Insensitivity: A Good Technique?

  • Bill Nicolich

    SSCommitted

    Points: 1865

    Comments posted to this topic are about the item Insensitivity: A Good Technique?

    Bill Nicolich: www.SQLFave.com.
    Daily tweet of what's new and interesting: AppendNow

  • majorbloodnock

    SSCrazy Eights

    Points: 9267

    Friday morning probably isn't the best time to try to get me thinking to that level, but thanks nonetheless. It's thought-provoking, and a good reminder that, to get the best out of people, we should encourage the use of ALL tools at our disposal. Variety is good, so long as it's properly managed, and the benefits can far outweigh the potential risks.

    Semper in excretia, sumus solum profundum variat

  • geoffrey.sturdy

    SSCommitted

    Points: 1540

    Treat others as you yourself would wish to be treated - a Biblical value that is timeless / cluture independent and works - beats psychobabble any day

  • msoutherland

    Old Hand

    Points: 339

    This article couldn't be more timely for me.

    Thanks!

  • Phil Parkin

    SSC Guru

    Points: 243360

    Surely dogs speak Doggish? 😀

    Yep, please excuse me: it's Friday afternoon and nearly beer time.

    If the answer to your question can be found with a brief Google search, please perform the search yourself, rather than expecting one of the SSC members to do it for you.

  • jfogel

    Hall of Fame

    Points: 3986

    Emotion isn't a bad thing but not knowing when to turn it off can be just as bad as not knowing when to turn it on. We all have opinions but that simple fact doesn't make each one valid or valuable.

    Cheers

  • Eric M Russell

    SSC Guru

    Points: 124948

    In the more social professions (like healthcare, politics, and education), emotions are vital. If you don't have people skills, then you're basically just not qualified for the job.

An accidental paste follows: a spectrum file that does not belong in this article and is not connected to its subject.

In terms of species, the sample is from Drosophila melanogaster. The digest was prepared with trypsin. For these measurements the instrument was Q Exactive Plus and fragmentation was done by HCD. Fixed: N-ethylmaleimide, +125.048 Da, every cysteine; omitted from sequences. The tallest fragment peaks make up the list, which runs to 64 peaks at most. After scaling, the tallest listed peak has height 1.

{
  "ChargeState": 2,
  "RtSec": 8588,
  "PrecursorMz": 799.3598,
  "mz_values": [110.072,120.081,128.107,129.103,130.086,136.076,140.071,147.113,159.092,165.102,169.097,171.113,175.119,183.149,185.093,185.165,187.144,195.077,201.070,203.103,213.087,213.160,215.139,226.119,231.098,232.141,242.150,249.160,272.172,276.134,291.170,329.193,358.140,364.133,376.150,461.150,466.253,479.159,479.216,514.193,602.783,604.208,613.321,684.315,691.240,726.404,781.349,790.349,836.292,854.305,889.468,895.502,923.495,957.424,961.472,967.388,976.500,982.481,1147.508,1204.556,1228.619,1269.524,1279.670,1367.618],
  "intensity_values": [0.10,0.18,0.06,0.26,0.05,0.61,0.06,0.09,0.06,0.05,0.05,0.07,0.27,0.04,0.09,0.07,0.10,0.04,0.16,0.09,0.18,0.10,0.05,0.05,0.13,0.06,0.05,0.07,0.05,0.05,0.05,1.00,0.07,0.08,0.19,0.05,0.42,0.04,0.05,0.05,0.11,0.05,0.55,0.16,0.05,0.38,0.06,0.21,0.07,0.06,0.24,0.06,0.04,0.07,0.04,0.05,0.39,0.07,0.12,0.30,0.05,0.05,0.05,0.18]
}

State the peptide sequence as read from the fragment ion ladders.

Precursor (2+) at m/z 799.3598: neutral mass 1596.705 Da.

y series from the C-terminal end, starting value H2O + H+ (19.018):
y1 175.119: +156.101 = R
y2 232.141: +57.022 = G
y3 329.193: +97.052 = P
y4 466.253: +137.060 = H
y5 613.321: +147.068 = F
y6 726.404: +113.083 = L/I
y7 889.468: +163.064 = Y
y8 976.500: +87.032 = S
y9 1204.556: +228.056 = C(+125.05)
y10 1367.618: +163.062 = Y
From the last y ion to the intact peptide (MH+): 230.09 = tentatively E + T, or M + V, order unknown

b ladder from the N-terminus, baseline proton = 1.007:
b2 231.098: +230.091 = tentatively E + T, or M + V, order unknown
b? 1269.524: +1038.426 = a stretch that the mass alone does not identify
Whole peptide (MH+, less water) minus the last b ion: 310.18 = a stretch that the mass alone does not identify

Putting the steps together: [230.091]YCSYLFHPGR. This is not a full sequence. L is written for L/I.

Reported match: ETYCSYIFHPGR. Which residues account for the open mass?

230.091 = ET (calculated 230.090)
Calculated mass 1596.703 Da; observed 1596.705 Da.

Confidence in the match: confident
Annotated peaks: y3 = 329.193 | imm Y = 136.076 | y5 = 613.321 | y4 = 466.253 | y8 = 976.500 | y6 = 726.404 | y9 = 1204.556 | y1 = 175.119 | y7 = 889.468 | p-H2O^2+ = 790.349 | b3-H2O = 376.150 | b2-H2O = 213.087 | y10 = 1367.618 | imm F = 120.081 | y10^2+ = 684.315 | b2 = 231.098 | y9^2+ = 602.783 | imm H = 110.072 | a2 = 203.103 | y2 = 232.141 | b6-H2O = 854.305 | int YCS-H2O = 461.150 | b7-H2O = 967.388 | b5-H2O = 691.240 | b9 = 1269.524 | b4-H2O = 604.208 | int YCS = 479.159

In professions like engineering, scientific research, and defense, emotions just get in the way. At least that's the case at the lower technical level. Of course every industry has a public facing level, even if only a small percentage of the professionals in that industry are directly involved in it.

    "Do not seek to follow in the footsteps of the wise. Instead, seek what they sought." - Matsuo Basho

  • TravisDBA

    SSCoach

    Points: 15780

    The problem I see far too much in the work place today is when someone disagrees with someone else professionally about something involving the work, the other person takes it very personally and then becomes uncooperative and combative from that point on. Sometimes, even trying to sabotage the other person, or their efforts on the job because of it. This kind of juvenile behavior has no place in the work place and I have seen it literally destroy teams and productivity. Not all people are going to agree about everything, that's a fact. But that is also what makes this world so interesting in my opinion. So, please leave the personal vendettas and character assasinations at the door. Calling people belittling names in front of others, or refusing to help someone, simply because they disagree with your point of view and such is not only unprofessional, it is so "junior high" If someone asks you a question you don't know the answer to, just say "I really don't know but I will find out." If someone brings up a point of view you don't agree with, then just say "I beg to differ" and explain your point of view, minus calling the person names like a "troll", for example. In other words, don't get pissed off, combative, and revengeful at the person for bringing up a question or viewpoint that you did not know how to handle. That's not their problem..:-D